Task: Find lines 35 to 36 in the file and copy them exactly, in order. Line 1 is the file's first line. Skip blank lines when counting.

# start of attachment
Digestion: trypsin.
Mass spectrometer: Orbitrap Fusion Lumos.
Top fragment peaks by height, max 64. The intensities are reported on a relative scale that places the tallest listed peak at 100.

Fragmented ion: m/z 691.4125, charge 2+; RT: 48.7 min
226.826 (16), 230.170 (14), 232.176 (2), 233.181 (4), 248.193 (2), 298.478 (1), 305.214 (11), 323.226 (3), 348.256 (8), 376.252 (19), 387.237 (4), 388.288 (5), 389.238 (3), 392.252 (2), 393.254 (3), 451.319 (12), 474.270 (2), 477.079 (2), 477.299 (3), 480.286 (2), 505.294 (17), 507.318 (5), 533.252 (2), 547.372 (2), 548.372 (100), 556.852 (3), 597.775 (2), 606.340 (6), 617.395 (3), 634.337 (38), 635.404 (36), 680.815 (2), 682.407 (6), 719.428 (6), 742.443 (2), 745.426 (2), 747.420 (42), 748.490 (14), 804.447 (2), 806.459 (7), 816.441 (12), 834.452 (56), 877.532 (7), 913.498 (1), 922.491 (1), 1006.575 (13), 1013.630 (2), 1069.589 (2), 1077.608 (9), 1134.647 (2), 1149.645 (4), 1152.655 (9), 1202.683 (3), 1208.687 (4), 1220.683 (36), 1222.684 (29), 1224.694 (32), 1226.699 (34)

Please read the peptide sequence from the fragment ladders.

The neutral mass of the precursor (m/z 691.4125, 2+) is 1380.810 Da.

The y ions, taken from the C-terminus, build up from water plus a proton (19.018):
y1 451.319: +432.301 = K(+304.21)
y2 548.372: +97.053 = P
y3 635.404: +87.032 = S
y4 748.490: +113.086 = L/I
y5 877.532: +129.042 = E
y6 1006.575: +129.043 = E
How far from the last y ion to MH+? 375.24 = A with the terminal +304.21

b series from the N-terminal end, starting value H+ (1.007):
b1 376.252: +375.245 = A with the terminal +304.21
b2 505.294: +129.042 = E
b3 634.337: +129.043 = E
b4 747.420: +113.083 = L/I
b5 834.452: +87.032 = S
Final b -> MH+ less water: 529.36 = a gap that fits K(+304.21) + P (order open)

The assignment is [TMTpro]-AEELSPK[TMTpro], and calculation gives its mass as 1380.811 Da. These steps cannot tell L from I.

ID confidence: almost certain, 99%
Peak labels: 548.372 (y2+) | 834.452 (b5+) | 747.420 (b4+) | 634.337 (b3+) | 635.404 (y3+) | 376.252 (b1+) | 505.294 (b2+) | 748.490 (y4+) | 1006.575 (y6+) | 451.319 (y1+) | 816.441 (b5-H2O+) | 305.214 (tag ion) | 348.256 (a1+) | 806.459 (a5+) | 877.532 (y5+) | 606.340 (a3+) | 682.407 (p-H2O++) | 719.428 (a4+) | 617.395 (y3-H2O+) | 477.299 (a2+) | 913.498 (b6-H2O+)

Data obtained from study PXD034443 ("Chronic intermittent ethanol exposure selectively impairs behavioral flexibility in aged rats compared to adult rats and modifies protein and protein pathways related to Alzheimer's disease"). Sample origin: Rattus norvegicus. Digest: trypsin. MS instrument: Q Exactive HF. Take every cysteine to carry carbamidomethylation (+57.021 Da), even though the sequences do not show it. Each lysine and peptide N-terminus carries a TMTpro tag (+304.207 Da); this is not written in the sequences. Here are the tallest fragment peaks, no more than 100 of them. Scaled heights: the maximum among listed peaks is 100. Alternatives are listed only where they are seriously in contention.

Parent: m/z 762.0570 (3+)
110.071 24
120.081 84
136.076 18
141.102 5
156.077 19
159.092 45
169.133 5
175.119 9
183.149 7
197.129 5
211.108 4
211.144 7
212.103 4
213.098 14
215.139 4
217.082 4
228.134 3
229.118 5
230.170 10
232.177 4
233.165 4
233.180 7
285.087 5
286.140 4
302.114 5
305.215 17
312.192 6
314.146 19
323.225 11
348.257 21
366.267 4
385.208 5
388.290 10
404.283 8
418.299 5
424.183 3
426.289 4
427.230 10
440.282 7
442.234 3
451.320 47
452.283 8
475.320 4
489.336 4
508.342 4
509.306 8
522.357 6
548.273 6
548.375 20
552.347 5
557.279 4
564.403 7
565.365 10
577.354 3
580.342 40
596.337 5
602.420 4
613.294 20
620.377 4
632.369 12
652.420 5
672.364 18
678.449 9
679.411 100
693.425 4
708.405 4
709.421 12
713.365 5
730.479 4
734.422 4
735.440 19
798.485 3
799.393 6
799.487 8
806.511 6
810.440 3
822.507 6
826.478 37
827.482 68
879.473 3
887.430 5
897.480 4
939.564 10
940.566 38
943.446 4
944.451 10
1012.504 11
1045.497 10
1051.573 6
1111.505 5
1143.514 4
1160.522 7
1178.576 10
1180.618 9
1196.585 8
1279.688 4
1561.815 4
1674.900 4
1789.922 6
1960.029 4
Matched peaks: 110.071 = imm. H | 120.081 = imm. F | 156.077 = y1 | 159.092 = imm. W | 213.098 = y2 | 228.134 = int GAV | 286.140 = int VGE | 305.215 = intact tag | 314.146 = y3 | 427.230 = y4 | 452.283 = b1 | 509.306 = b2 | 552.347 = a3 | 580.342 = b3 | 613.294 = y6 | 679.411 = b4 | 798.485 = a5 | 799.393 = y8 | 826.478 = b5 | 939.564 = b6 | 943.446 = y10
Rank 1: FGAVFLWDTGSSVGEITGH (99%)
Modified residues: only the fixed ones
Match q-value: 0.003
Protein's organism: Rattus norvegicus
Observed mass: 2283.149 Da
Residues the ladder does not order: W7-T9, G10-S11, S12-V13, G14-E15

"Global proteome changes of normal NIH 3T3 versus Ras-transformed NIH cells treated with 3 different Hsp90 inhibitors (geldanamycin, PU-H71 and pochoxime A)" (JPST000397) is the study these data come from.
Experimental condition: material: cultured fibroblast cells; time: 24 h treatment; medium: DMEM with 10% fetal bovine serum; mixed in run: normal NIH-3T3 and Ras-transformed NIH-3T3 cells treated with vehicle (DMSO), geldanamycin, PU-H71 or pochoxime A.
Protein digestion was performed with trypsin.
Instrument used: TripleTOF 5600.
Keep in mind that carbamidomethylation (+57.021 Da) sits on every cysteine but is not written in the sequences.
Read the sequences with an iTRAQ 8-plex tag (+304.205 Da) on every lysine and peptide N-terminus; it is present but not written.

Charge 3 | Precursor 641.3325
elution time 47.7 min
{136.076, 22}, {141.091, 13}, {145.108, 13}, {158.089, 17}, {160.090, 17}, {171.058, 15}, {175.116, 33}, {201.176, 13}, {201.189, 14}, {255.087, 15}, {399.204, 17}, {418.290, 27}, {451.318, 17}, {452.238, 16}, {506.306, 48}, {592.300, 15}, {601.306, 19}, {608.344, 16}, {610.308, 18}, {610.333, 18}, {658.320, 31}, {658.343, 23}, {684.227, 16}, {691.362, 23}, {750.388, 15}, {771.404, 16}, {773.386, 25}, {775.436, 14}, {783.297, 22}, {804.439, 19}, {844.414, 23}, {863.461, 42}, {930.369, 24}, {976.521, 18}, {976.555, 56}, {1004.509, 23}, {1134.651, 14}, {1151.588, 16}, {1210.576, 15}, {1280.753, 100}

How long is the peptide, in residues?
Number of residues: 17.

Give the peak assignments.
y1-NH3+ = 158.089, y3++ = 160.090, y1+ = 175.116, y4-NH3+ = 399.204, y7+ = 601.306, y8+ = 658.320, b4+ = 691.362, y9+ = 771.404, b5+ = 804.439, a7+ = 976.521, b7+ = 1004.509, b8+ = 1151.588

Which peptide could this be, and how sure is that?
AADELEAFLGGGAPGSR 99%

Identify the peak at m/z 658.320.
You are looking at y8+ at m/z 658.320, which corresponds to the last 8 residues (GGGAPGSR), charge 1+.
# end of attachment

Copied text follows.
175.119 9
183.149 7